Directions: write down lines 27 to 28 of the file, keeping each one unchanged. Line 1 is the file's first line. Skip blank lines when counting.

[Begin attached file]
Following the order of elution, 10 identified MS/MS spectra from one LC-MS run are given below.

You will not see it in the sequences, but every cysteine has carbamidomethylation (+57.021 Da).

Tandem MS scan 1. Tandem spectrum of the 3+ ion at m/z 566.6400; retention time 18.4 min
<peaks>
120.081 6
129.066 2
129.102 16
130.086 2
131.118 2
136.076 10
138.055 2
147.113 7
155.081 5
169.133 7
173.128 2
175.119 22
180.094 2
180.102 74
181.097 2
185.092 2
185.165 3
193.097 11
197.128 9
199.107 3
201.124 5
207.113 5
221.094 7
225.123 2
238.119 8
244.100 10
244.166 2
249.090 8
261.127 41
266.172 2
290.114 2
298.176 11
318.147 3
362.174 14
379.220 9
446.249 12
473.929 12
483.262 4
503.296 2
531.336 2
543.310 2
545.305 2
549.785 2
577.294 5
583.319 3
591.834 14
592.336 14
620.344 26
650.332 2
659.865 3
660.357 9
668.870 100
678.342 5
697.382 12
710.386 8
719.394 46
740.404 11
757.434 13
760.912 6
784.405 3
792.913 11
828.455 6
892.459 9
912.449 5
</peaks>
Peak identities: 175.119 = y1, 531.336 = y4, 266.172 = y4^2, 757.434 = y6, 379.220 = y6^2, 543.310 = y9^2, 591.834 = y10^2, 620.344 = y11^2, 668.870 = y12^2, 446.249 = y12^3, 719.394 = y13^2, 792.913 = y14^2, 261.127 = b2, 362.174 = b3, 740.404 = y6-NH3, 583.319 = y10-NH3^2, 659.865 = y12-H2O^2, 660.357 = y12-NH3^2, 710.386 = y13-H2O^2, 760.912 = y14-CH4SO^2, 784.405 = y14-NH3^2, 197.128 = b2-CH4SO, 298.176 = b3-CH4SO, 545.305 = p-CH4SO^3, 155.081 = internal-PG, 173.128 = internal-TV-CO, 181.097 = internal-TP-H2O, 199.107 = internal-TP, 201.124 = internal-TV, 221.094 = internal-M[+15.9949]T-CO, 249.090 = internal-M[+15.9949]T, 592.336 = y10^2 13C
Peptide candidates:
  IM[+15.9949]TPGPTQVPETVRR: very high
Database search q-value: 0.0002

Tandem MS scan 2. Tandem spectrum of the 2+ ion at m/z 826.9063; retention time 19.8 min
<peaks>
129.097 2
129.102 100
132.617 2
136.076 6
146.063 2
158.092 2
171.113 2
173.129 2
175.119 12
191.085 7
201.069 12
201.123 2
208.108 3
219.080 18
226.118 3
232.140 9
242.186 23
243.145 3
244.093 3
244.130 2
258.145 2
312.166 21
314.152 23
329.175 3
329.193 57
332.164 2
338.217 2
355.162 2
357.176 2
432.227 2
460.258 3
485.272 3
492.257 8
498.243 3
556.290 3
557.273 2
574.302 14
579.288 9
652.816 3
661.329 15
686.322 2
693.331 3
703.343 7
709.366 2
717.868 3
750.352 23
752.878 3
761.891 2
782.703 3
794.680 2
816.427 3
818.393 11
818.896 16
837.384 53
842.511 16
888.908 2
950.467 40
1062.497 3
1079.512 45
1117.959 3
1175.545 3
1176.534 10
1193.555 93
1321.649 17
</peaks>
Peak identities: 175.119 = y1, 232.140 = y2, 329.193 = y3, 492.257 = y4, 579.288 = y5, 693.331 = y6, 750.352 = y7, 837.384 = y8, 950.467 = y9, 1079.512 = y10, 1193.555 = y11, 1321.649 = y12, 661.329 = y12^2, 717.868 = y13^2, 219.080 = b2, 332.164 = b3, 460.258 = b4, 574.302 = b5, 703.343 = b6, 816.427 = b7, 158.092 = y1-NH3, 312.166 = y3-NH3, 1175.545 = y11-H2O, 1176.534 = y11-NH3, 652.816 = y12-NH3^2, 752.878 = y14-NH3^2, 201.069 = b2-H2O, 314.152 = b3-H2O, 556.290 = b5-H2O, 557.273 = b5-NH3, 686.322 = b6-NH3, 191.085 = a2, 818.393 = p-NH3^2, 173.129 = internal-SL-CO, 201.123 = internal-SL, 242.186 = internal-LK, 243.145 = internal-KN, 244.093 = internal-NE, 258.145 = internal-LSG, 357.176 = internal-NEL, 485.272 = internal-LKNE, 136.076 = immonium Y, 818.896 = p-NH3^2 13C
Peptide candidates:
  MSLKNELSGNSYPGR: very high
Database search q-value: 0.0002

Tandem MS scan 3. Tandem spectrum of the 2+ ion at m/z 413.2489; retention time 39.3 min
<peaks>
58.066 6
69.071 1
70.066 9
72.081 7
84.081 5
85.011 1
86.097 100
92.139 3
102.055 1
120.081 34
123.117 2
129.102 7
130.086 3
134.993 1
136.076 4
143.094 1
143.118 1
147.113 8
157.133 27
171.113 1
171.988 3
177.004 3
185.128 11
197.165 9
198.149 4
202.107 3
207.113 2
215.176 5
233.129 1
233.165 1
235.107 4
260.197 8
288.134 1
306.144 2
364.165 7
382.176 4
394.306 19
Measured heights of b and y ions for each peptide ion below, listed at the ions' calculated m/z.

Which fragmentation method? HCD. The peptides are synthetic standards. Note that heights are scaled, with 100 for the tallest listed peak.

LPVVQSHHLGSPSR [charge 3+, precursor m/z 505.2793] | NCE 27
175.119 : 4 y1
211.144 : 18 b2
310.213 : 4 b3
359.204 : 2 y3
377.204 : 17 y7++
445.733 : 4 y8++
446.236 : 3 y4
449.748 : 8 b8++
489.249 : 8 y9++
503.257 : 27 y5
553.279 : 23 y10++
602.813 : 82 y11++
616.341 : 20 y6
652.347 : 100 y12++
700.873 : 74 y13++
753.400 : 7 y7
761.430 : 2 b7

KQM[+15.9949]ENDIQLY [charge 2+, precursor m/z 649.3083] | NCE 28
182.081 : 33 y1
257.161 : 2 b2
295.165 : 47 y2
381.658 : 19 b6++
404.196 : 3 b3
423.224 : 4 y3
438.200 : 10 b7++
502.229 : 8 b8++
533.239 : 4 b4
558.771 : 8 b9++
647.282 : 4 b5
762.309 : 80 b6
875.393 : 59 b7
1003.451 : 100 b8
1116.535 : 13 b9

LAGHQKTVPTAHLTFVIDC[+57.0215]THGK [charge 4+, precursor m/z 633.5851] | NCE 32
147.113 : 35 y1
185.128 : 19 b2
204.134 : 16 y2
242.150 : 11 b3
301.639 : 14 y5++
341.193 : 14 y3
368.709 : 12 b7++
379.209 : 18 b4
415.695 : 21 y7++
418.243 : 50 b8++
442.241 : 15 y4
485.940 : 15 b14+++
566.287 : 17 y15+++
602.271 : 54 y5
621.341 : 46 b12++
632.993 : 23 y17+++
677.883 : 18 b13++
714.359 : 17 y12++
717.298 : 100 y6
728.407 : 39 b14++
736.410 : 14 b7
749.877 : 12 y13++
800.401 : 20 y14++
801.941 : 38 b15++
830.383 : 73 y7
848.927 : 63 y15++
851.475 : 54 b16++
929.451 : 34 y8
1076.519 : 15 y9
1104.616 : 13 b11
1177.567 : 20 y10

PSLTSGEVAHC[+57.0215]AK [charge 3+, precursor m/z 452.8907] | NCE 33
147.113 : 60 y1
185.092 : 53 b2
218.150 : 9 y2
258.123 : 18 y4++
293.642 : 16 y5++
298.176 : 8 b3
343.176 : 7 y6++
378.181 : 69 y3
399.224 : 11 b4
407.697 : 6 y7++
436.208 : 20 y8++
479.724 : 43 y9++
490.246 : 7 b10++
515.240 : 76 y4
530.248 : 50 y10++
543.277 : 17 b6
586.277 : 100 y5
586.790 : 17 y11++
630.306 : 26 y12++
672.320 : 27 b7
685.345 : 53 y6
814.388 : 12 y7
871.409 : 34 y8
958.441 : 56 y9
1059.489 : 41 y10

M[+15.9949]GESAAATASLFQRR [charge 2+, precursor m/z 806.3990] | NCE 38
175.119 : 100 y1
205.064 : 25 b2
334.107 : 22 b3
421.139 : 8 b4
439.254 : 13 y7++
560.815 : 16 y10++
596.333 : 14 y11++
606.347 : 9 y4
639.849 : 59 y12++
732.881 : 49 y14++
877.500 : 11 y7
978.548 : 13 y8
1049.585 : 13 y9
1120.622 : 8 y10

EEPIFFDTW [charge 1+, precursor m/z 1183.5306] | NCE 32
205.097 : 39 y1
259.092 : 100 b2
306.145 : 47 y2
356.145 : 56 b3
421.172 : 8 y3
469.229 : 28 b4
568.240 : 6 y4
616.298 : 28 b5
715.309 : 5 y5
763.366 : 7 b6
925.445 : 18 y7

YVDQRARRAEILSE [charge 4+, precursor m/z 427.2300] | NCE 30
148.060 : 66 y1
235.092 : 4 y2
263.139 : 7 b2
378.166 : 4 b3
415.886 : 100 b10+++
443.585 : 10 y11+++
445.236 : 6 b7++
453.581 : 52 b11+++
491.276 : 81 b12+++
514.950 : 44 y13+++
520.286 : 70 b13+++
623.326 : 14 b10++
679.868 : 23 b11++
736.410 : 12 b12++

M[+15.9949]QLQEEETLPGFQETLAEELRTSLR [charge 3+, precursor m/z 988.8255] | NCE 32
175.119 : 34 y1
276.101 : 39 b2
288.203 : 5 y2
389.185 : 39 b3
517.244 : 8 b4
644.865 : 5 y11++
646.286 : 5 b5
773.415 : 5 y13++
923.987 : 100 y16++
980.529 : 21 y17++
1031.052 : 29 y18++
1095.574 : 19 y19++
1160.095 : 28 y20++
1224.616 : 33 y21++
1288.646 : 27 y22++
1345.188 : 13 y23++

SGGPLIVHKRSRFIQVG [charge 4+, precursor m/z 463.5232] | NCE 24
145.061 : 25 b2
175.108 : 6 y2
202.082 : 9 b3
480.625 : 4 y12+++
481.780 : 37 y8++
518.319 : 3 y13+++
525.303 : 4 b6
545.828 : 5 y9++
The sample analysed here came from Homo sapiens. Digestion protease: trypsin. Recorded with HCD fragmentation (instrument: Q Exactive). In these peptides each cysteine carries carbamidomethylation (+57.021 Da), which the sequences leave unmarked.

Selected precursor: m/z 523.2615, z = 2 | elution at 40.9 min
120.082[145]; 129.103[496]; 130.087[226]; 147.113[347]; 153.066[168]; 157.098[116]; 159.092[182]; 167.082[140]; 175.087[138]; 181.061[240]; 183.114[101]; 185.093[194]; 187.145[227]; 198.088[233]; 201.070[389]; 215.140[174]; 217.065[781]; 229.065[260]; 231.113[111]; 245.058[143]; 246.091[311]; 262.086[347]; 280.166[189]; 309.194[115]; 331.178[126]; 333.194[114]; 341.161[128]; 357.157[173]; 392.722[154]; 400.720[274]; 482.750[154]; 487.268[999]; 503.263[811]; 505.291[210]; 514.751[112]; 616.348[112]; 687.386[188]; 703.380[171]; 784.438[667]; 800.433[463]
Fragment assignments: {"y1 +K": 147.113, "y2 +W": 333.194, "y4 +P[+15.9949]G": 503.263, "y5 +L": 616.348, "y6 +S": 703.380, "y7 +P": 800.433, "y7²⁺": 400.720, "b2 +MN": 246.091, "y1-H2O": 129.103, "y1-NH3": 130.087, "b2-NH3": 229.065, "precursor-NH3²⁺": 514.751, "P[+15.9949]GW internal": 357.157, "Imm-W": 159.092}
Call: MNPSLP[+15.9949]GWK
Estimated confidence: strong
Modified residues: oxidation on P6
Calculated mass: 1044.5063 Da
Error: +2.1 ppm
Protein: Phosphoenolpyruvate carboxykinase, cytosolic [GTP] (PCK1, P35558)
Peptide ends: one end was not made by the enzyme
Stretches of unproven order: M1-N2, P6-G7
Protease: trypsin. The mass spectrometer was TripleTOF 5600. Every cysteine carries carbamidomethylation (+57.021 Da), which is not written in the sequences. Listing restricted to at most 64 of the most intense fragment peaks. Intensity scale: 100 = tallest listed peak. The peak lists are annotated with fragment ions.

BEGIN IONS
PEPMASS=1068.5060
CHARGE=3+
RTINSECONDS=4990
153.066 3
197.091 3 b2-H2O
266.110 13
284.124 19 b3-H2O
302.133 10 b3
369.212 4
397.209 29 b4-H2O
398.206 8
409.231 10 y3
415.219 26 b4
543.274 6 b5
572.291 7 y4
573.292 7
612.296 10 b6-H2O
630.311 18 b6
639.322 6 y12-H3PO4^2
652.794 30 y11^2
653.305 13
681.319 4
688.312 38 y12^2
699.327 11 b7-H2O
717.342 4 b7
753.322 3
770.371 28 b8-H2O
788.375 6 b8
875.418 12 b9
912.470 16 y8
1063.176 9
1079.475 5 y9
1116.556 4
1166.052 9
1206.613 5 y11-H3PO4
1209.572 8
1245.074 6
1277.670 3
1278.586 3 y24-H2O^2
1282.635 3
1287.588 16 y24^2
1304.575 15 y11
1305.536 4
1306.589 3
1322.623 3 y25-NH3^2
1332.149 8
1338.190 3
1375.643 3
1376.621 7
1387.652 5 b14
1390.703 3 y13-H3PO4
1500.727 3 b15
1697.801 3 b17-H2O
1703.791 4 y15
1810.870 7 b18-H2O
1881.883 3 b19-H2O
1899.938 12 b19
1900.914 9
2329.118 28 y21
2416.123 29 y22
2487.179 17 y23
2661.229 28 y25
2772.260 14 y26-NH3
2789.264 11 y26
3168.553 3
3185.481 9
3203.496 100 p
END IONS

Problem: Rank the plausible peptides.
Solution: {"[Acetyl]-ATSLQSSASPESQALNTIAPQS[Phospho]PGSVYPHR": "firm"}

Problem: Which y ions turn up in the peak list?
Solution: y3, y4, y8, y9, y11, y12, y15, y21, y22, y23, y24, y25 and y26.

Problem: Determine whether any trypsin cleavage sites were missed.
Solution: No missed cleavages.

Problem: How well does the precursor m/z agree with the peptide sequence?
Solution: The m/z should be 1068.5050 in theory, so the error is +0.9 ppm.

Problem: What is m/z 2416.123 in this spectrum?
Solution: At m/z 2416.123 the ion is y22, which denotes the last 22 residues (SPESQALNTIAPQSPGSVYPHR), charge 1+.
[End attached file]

221.094 7
225.123 2